I dove right in, but with some trepidation after noticing the back cover said only two riders had won all five Momuments, when it was actually three--Eddie Merckx, of course, and his fellow Belgians Rik Van Looy and Roger De Vlaeminck. Cossins couldn't possibly have gotten that wrong. He's been covering cycling since 1993 and served as editor of "Procycling" for three years and written books on The Tour de France and L'Alpe d'Huez. His French is fluent enough to have translated Christopher Basson's "Clean Break" into English.
Fortunately, that error was a false alarm and his vast and intimate knowledge of cycling history only had a handful of minor lapses--such as referring to Raymond Poulidor as "Jacques," calling The Tour de France a "22-day soap opera," (it is generally 21 stages over 23 days), saying Les Woodland was a long-time Belgian resident, (this English journalist has long resided in France near Toulouse), Lapize yelled "Assassins" at Tour officials as he crossed the summit of the Tourmalet in the 1910 Tour (it was the Aubisque).
Entire books have been written on each of these five races (Milan-Sanremo, Tour of Flanders, Paris-Roubaix, Liege-Bastogne-Liege and Il Lombardia), so his biggest challenge was to make his coverage concise. That didn't prevent him however from filling the book with repeated asides regarding the protagonists of these races, such as Rik Van Steenbergen starring in a porn film two years after he retired, failing to save much of his vast earnings. He can't help but mention incidents from The Tour de France and The Giro d'Italia as well, all enriching the book though not necessarily relating to its central topic.
He writes about the races not in the order of their placement on the calendar, but rather in the order of which they were established, beginning with Liege-Bastogne-Liege in 1896 and finishing up with the Tour of Flanders in 1913. After the history of one race up to its 2013 edition, he starts all over with the next race. Each race had its era of Merckx, who won nineteen of them, far more than any other racer. He doles out ancillary Merckx biography in each of the five chapters. It flows well enough, that rarely was I wondering why did he choose to include this here and not elsewhere, such as his crash at the Blois velodrome. Any connoisseur of the sport will appreciate all the lore he manages to weave into his narrative. It's understandable that his intense research would uncover tidbits that he couldn't help sharing.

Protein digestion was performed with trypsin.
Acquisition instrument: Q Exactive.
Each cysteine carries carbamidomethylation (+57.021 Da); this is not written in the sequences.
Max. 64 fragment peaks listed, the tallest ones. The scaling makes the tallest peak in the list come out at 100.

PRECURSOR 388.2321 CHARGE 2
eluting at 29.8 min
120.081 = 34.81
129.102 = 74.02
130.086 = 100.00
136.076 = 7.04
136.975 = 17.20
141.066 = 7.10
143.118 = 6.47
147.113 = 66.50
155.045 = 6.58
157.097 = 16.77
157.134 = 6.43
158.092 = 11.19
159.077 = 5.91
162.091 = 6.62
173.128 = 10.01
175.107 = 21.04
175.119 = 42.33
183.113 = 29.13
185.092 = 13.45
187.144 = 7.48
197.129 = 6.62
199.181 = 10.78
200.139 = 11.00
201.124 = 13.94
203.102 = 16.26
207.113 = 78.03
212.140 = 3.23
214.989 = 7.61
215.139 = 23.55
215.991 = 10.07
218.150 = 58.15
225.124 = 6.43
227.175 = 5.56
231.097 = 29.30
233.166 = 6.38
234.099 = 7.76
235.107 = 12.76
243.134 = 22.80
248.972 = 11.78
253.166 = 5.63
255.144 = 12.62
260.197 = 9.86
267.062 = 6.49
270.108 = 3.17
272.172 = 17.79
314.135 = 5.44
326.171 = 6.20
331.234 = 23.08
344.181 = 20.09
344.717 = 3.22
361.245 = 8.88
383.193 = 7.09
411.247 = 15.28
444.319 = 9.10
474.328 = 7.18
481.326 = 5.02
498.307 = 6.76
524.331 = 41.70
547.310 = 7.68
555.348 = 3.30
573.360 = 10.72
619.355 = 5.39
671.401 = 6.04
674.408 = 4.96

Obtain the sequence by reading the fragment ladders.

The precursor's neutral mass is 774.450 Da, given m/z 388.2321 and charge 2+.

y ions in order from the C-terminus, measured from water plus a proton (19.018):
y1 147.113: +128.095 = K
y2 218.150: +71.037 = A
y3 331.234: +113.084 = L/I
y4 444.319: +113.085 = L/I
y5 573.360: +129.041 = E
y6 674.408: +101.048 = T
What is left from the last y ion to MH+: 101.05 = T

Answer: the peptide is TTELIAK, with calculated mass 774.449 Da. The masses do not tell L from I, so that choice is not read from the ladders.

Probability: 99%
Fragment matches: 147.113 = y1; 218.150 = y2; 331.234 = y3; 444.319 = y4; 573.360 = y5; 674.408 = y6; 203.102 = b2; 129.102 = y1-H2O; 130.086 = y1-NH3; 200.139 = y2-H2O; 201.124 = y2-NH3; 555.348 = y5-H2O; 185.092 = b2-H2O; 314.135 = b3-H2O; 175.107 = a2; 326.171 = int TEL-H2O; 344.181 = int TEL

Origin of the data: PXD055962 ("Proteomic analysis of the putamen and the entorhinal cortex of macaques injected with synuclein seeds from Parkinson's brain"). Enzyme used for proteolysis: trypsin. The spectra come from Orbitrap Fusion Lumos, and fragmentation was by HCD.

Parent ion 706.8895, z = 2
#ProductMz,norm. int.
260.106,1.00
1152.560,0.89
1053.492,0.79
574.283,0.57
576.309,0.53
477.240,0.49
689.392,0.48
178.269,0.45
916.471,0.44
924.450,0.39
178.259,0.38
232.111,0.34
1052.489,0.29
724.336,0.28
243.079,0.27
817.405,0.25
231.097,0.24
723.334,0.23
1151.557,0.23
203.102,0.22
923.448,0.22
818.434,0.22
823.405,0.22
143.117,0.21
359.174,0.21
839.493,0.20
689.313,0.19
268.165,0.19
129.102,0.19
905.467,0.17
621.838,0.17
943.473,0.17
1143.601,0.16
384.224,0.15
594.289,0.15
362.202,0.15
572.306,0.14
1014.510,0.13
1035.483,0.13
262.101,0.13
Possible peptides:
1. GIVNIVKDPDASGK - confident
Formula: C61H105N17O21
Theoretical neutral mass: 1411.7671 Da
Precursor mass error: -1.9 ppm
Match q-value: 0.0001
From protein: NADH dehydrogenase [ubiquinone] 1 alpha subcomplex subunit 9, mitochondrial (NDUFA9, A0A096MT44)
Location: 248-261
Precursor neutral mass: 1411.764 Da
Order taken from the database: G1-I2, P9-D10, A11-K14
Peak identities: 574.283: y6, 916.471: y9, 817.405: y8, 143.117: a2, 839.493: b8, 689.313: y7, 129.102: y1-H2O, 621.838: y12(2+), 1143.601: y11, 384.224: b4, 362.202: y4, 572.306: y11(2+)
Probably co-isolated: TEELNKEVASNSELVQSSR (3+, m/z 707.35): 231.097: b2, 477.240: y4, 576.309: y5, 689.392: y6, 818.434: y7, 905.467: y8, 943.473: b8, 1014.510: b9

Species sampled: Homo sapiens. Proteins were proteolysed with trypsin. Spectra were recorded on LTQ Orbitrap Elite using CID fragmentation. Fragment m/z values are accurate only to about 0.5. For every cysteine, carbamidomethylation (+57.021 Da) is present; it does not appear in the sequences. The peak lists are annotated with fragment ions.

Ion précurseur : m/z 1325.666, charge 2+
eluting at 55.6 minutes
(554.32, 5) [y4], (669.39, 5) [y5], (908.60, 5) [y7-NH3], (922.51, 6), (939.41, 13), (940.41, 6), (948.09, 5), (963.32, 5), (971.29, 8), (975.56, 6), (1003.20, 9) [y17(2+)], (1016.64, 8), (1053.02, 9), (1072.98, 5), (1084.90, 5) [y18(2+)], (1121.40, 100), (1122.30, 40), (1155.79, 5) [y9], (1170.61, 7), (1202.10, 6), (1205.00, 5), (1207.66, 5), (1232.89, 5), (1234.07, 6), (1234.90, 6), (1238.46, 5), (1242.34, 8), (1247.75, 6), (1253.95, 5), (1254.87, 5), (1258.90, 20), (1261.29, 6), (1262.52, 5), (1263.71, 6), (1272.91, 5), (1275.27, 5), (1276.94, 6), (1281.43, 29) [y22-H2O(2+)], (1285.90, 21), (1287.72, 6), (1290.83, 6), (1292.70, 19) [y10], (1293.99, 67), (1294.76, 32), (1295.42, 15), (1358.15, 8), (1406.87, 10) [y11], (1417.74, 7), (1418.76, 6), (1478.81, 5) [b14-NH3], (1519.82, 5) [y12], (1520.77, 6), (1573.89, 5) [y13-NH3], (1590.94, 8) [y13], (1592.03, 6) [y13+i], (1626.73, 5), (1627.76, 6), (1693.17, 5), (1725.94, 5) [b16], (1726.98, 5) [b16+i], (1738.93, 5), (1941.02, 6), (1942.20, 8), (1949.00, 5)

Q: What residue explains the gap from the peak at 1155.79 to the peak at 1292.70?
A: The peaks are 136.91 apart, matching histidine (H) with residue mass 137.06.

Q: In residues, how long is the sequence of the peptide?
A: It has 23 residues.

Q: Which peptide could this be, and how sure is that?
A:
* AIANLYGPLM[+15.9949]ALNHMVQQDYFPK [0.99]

Rather than cluttering the book with footnotes, he just mentions in his text the book or newspaper or magazine article that was his source for some fact. As one would expect, "L'Equipe" led all with over twenty-five references. He also quotes various journalists, such as Woodland. One could well imagine the fun he had researching these races going back reading the coverage of them.
He comments on how ardently fans supported their favorites in the early days of these races, especially the Italians at their end of the season Monument in Lombardy. They were known to hinder and even assault rival riders. Spreading nails and tacks on the roads wasn't uncommon. The Italians too were notorious for giving pushes.
They so flagrantly pushed Fiorenzo Magni, three-time winner of Flanders, in the 1948 Giro that Fausto Coppi quit the race in disgust, infuriating all his fans. Magni went on to win that Giro along with two others, but he was booed mercilessly at the awards ceremony in Milan. He was brought to tears and needed a police escort from the Vigorelli velodrome. The velodrome was the site of mass tears in 1971 when police fired tear gas to bring calm to a Led Zepplin concert, another example of Cossins expanding the scope of his book beyond the Monuments.
He cites more than a dozen cases of tears. Some are well-documented, such as Paolo Bettini crossing the finish line in tears ahead of everyone else at Lombardy in 2006 just days after the death of his brother in a car accident. It is one of the photos included in the book. Equally renowned are the tears of Johan Museew after winning the 2000 Paris-Roubaix two years after nearly losing his leg from an infection he picked up after crashing and breaking his leg in that year's Roubaix.
Stephen Roche confessed that the only time he cried after a race was being nipped by Moreno Argentine in the 1987 Liege-Bastogne-Liege when he thought he was going to win it. Coppi sobbed after losing the 1956 Lombardy to Magni. Louison Bobet gave a tearful interview in his hotel room after a close loss in the 1952 Flanders due to a puncture.
Cossins cites a case of suspected tears from Van Looy after winning the 1962 Paris-Roubaix, his second. It meant a lot to him, and it appeared as if he was in tears as he finished. He was an arch-stoic, and refused to admit to the tears. Many thought otherwise, as he was unusually talkative with the press afterwards, "underlining the height of his emotions."
Cossins fully recognizes the significance of tears, not only as an indicator of grief and exaltation, but also the depth of one's emotional investment. He recounted the tears of Frank Vandenbrouke as a five-year old. He didn't cry when a rally car crashed into him and broke his leg. But when a doctor took a pair of scissors to his cycling shorts, he burst into tears, distraught that he was about to lose the treasured emblem that identified him as a cyclist. The anecdote didn't have much to do with the Monuments, but it had everything to do with the stature of cycling on the other side of the pond, and that shines brightly from start to finish as the underlying thrust of the book.